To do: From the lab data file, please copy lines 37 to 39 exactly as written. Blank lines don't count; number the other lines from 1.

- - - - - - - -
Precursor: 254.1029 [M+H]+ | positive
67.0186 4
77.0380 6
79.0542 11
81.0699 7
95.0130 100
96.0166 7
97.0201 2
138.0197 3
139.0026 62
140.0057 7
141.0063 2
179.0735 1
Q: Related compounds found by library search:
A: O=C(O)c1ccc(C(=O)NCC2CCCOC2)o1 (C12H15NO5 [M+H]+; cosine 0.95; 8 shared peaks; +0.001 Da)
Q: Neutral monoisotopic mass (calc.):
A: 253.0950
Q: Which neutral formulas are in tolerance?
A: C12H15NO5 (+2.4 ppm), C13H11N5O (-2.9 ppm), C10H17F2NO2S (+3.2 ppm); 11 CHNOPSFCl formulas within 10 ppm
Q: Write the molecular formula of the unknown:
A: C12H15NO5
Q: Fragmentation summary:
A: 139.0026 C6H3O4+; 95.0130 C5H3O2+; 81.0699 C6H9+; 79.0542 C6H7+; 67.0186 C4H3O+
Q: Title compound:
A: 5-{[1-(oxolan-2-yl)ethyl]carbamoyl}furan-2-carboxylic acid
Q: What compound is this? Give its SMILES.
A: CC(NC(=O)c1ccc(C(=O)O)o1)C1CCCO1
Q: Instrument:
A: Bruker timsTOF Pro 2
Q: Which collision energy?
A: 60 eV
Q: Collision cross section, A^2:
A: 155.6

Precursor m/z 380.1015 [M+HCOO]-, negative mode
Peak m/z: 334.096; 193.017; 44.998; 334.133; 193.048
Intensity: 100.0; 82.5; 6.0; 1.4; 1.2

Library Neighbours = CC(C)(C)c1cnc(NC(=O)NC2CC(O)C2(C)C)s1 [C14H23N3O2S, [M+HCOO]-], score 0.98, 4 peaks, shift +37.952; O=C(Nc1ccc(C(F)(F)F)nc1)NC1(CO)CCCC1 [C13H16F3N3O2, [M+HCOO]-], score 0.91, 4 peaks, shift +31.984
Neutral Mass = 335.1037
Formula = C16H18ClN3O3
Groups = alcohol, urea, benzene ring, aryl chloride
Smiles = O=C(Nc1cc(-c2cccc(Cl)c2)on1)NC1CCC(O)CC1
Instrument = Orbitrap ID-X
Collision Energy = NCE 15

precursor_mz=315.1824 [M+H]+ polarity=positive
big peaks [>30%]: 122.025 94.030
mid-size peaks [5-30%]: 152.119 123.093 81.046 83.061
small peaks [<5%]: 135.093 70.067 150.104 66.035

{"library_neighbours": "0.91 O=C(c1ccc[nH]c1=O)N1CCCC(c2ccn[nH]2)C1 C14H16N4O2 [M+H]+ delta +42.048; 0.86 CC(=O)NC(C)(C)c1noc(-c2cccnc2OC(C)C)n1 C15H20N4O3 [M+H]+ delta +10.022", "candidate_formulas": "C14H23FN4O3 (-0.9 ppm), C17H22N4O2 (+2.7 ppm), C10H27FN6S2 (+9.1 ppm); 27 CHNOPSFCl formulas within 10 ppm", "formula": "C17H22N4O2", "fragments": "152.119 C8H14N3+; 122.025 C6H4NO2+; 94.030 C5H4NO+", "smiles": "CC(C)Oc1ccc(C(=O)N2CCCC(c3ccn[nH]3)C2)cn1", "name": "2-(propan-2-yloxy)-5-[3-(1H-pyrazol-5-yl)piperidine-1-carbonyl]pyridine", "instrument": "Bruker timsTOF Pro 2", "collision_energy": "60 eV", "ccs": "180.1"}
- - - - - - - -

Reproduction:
Library Neighbours = CC(C)(C)c1cnc(NC(=O)NC2CC(O)C2(C)C)s1 [C14H23N3O2S, [M+HCOO]-], score 0.98, 4 peaks, shift +37.952; O=C(Nc1ccc(C(F)(F)F)nc1)NC1(CO)CCCC1 [C13H16F3N3O2, [M+HCOO]-], score 0.91, 4 peaks, shift +31.984
Neutral Mass = 335.1037
Formula = C16H18ClN3O3